This small agricultural town was built in the 1950s following disastrous floods that destroyed the existing village located near the Aposcipo stream, in the south-western side of the Aspromonte. The old town was founded in the 9th century B.C. by people from Delia, also called Deri, a Locris colony probably lying at the mouth of the San Pasquale fiumara.
It was one of Bova possessions and, until the end of feudalism in 1806, the fief of the Archbishop of Reggio Calabria granted by Henry VI in 1195 as a reward for loyally siding with him during the conquer of Sicily.
An earthquake in 1783 killed six people and caused eighty thousand ducats in damage. Following the administrative organization of the Parthenopean Republic, Africo was independent and was included in the Bova canton. It maintained its position under the French rule in 1806, with the inclusion of the village of Casalinuovo, and the Bourbon rule in 1816. Earthquakes in 1905 and 1908 severely damaged the town. In 1930 the Italian State Administration ordered strengthening works in the village. However, floods tragically destroyed the town in 1951 and 1953 and the local population was forced to move.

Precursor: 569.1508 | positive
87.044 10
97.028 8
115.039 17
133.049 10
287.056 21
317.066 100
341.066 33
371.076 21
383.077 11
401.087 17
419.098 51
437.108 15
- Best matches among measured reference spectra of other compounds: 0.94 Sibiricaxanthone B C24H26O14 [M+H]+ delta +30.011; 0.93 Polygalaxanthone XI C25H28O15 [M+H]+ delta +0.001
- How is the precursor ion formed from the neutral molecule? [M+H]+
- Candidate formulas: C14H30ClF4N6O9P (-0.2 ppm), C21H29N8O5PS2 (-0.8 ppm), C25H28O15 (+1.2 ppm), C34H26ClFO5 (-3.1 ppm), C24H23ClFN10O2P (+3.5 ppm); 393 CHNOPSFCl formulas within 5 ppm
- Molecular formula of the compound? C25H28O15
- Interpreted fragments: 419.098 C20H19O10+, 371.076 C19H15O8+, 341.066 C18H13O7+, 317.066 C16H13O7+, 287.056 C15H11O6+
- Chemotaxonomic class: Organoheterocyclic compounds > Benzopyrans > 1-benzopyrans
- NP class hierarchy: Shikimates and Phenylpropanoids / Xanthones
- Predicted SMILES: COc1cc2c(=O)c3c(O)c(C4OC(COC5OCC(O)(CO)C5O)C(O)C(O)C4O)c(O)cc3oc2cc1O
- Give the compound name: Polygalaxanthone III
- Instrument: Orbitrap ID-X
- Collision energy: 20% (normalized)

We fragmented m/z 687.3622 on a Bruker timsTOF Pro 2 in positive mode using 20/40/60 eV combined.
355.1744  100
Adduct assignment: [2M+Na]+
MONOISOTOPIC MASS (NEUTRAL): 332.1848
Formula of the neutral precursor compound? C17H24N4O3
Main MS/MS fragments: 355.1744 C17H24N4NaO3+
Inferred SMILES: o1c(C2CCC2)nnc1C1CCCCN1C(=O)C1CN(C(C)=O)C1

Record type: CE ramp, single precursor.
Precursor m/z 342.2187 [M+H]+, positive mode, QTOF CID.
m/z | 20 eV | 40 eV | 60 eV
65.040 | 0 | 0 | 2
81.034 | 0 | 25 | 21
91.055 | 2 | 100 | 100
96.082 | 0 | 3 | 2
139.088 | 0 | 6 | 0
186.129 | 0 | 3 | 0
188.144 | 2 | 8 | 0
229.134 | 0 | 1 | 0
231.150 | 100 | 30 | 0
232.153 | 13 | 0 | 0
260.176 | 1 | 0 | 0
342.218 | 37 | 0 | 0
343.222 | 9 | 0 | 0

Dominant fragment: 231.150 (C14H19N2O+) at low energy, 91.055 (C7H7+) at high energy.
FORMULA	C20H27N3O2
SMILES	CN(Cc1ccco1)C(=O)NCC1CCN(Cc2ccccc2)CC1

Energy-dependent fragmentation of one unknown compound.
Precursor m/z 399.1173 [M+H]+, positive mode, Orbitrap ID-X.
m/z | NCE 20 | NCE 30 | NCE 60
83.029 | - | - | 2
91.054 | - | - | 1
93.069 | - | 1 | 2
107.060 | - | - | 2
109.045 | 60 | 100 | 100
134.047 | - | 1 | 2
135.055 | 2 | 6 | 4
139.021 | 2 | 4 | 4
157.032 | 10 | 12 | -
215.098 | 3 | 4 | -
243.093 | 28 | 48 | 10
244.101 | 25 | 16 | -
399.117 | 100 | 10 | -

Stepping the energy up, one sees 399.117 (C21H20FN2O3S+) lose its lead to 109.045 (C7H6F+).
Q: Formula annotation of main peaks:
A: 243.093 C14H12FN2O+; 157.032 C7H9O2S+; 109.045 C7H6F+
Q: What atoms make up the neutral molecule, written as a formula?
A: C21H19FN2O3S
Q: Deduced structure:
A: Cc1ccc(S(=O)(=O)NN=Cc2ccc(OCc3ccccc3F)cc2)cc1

Africo can be reached by the road passing through Bova Marina-Bova-Campi di Bova.